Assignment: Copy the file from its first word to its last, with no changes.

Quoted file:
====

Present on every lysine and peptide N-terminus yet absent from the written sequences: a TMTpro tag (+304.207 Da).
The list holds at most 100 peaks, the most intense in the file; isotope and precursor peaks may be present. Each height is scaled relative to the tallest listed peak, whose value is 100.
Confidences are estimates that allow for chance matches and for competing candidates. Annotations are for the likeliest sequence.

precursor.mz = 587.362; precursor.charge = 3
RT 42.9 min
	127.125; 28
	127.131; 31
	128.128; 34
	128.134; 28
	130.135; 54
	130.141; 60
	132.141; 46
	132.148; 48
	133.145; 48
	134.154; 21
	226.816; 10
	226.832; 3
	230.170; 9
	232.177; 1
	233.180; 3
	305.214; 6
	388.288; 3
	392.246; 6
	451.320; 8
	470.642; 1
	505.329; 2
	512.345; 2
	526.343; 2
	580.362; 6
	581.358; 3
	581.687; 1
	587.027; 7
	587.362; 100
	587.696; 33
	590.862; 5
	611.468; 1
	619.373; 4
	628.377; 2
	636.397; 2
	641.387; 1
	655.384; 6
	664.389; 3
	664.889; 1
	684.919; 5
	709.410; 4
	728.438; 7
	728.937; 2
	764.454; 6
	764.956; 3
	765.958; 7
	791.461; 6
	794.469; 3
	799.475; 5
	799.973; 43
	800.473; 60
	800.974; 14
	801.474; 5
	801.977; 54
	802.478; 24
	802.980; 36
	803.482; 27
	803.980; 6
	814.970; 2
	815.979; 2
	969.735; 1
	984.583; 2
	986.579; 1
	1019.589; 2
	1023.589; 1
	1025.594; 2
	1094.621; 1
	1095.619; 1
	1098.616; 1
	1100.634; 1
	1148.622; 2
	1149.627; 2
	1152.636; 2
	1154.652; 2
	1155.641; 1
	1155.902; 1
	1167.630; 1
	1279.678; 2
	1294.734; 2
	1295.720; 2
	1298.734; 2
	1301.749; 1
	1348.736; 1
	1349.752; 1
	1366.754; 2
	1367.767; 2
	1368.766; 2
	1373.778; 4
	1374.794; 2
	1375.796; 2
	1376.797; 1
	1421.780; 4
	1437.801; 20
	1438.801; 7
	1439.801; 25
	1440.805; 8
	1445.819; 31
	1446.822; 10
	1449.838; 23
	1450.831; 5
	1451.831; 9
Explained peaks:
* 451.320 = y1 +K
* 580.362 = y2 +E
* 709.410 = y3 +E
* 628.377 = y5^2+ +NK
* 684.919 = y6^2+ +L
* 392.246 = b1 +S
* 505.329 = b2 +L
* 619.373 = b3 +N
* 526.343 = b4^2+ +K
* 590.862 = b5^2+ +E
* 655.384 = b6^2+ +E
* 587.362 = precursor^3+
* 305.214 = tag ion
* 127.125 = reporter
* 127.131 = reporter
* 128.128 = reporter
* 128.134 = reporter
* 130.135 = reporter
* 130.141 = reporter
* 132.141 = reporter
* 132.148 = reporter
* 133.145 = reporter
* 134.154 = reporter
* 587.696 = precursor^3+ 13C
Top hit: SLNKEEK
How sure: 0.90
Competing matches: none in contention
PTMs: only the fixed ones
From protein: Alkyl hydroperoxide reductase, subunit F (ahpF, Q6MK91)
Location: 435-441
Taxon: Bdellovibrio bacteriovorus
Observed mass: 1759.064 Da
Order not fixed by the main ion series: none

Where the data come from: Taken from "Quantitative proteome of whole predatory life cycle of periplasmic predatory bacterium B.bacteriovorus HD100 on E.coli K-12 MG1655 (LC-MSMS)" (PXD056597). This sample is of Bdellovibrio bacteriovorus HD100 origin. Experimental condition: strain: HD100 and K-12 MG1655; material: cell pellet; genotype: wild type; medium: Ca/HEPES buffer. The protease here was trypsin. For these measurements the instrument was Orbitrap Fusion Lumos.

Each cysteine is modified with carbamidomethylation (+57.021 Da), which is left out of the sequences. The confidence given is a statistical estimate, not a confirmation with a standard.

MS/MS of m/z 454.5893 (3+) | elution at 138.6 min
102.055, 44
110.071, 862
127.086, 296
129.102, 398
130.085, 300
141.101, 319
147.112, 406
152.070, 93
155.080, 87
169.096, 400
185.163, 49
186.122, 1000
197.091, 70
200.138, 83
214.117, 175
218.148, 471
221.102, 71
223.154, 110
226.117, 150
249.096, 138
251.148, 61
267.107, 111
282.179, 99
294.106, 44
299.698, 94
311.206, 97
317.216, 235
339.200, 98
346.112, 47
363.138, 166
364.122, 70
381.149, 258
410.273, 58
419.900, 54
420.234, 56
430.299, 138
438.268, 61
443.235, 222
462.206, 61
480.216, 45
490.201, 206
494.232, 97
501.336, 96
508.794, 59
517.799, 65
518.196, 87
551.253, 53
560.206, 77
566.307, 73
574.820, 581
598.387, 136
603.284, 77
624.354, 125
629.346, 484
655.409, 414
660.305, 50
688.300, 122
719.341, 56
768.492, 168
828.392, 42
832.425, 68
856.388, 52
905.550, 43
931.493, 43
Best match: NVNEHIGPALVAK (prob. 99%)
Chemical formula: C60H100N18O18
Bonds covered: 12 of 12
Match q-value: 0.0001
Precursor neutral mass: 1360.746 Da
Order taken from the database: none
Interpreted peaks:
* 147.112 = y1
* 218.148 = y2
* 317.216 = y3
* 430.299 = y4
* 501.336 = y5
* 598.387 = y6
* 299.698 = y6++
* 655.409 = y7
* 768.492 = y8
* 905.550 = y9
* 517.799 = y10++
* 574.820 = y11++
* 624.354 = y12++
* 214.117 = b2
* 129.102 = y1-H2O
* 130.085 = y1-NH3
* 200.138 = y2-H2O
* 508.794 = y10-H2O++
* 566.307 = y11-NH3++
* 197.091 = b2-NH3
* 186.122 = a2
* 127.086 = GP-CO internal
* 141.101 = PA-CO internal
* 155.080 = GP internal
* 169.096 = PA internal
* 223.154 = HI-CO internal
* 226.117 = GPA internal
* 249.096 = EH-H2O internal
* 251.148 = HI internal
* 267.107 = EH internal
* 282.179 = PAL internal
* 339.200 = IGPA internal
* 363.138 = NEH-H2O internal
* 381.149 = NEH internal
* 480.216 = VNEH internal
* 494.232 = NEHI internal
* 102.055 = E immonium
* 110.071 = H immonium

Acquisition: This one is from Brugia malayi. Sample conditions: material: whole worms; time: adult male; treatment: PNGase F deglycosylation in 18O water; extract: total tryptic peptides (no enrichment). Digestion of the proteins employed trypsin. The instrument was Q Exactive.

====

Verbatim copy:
Present on every lysine and peptide N-terminus yet absent from the written sequences: a TMTpro tag (+304.207 Da).
The list holds at most 100 peaks, the most intense in the file; isotope and precursor peaks may be present. Each height is scaled relative to the tallest listed peak, whose value is 100.
Confidences are estimates that allow for chance matches and for competing candidates. Annotations are for the likeliest sequence.

precursor.mz = 587.362; precursor.charge = 3
RT 42.9 min
	127.125; 28
	127.131; 31
	128.128; 34
	128.134; 28
	130.135; 54
	130.141; 60
	132.141; 46
	132.148; 48
	133.145; 48
	134.154; 21
	226.816; 10
	226.832; 3
	230.170; 9
	232.177; 1
	233.180; 3
	305.214; 6
	388.288; 3
	392.246; 6
	451.320; 8
	470.642; 1
	505.329; 2
	512.345; 2
	526.343; 2
	580.362; 6
	581.358; 3
	581.687; 1
	587.027; 7
	587.362; 100
	587.696; 33
	590.862; 5
	611.468; 1
	619.373; 4
	628.377; 2
	636.397; 2
	641.387; 1
	655.384; 6
	664.389; 3
	664.889; 1
	684.919; 5
	709.410; 4
	728.438; 7
	728.937; 2
	764.454; 6
	764.956; 3
	765.958; 7
	791.461; 6
	794.469; 3
	799.475; 5
	799.973; 43
	800.473; 60
	800.974; 14
	801.474; 5
	801.977; 54
	802.478; 24
	802.980; 36
	803.482; 27
	803.980; 6
	814.970; 2
	815.979; 2
	969.735; 1
	984.583; 2
	986.579; 1
	1019.589; 2
	1023.589; 1
	1025.594; 2
	1094.621; 1
	1095.619; 1
	1098.616; 1
	1100.634; 1
	1148.622; 2
	1149.627; 2
	1152.636; 2
	1154.652; 2
	1155.641; 1
	1155.902; 1
	1167.630; 1
	1279.678; 2
	1294.734; 2
	1295.720; 2
	1298.734; 2
	1301.749; 1
	1348.736; 1
	1349.752; 1
	1366.754; 2
	1367.767; 2
	1368.766; 2
	1373.778; 4
	1374.794; 2
	1375.796; 2
	1376.797; 1
	1421.780; 4
	1437.801; 20
	1438.801; 7
	1439.801; 25
	1440.805; 8
	1445.819; 31
	1446.822; 10
	1449.838; 23
	1450.831; 5
	1451.831; 9
Explained peaks:
* 451.320 = y1 +K
* 580.362 = y2 +E
* 709.410 = y3 +E
* 628.377 = y5^2+ +NK
* 684.919 = y6^2+ +L
* 392.246 = b1 +S
* 505.329 = b2 +L
* 619.373 = b3 +N
* 526.343 = b4^2+ +K
* 590.862 = b5^2+ +E
* 655.384 = b6^2+ +E
* 587.362 = precursor^3+
* 305.214 = tag ion
* 127.125 = reporter
* 127.131 = reporter
* 128.128 = reporter
* 128.134 = reporter
* 130.135 = reporter
* 130.141 = reporter
* 132.141 = reporter
* 132.148 = reporter
* 133.145 = reporter
* 134.154 = reporter
* 587.696 = precursor^3+ 13C
Top hit: SLNKEEK
How sure: 0.90
Competing matches: none in contention
PTMs: only the fixed ones
From protein: Alkyl hydroperoxide reductase, subunit F (ahpF, Q6MK91)
Location: 435-441
Taxon: Bdellovibrio bacteriovorus
Observed mass: 1759.064 Da
Order not fixed by the main ion series: none

Where the data come from: Taken from "Quantitative proteome of whole predatory life cycle of periplasmic predatory bacterium B.bacteriovorus HD100 on E.coli K-12 MG1655 (LC-MSMS)" (PXD056597). This sample is of Bdellovibrio bacteriovorus HD100 origin. Experimental condition: strain: HD100 and K-12 MG1655; material: cell pellet; genotype: wild type; medium: Ca/HEPES buffer. The protease here was trypsin. For these measurements the instrument was Orbitrap Fusion Lumos.

Each cysteine is modified with carbamidomethylation (+57.021 Da), which is left out of the sequences. The confidence given is a statistical estimate, not a confirmation with a standard.

MS/MS of m/z 454.5893 (3+) | elution at 138.6 min
102.055, 44
110.071, 862
127.086, 296
129.102, 398
130.085, 300
141.101, 319
147.112, 406
152.070, 93
155.080, 87
169.096, 400
185.163, 49
186.122, 1000
197.091, 70
200.138, 83
214.117, 175
218.148, 471
221.102, 71
223.154, 110
226.117, 150
249.096, 138
251.148, 61
267.107, 111
282.179, 99
294.106, 44
299.698, 94
311.206, 97
317.216, 235
339.200, 98
346.112, 47
363.138, 166
364.122, 70
381.149, 258
410.273, 58
419.900, 54
420.234, 56
430.299, 138
438.268, 61
443.235, 222
462.206, 61
480.216, 45
490.201, 206
494.232, 97
501.336, 96
508.794, 59
517.799, 65
518.196, 87
551.253, 53
560.206, 77
566.307, 73
574.820, 581
598.387, 136
603.284, 77
624.354, 125
629.346, 484
655.409, 414
660.305, 50
688.300, 122
719.341, 56
768.492, 168
828.392, 42
832.425, 68
856.388, 52
905.550, 43
931.493, 43
Best match: NVNEHIGPALVAK (prob. 99%)
Chemical formula: C60H100N18O18
Bonds covered: 12 of 12
Match q-value: 0.0001
Precursor neutral mass: 1360.746 Da
Order taken from the database: none
Interpreted peaks:
* 147.112 = y1
* 218.148 = y2
* 317.216 = y3
* 430.299 = y4
* 501.336 = y5
* 598.387 = y6
* 299.698 = y6++
* 655.409 = y7
* 768.492 = y8
* 905.550 = y9
* 517.799 = y10++
* 574.820 = y11++
* 624.354 = y12++
* 214.117 = b2
* 129.102 = y1-H2O
* 130.085 = y1-NH3
* 200.138 = y2-H2O
* 508.794 = y10-H2O++
* 566.307 = y11-NH3++
* 197.091 = b2-NH3
* 186.122 = a2
* 127.086 = GP-CO internal
* 141.101 = PA-CO internal
* 155.080 = GP internal
* 169.096 = PA internal
* 223.154 = HI-CO internal
* 226.117 = GPA internal
* 249.096 = EH-H2O internal
* 251.148 = HI internal
* 267.107 = EH internal
* 282.179 = PAL internal
* 339.200 = IGPA internal
* 363.138 = NEH-H2O internal
* 381.149 = NEH internal
* 480.216 = VNEH internal
* 494.232 = NEHI internal
* 102.055 = E immonium
* 110.071 = H immonium

Acquisition: This one is from Brugia malayi. Sample conditions: material: whole worms; time: adult male; treatment: PNGase F deglycosylation in 18O water; extract: total tryptic peptides (no enrichment). Digestion of the proteins employed trypsin. The instrument was Q Exactive.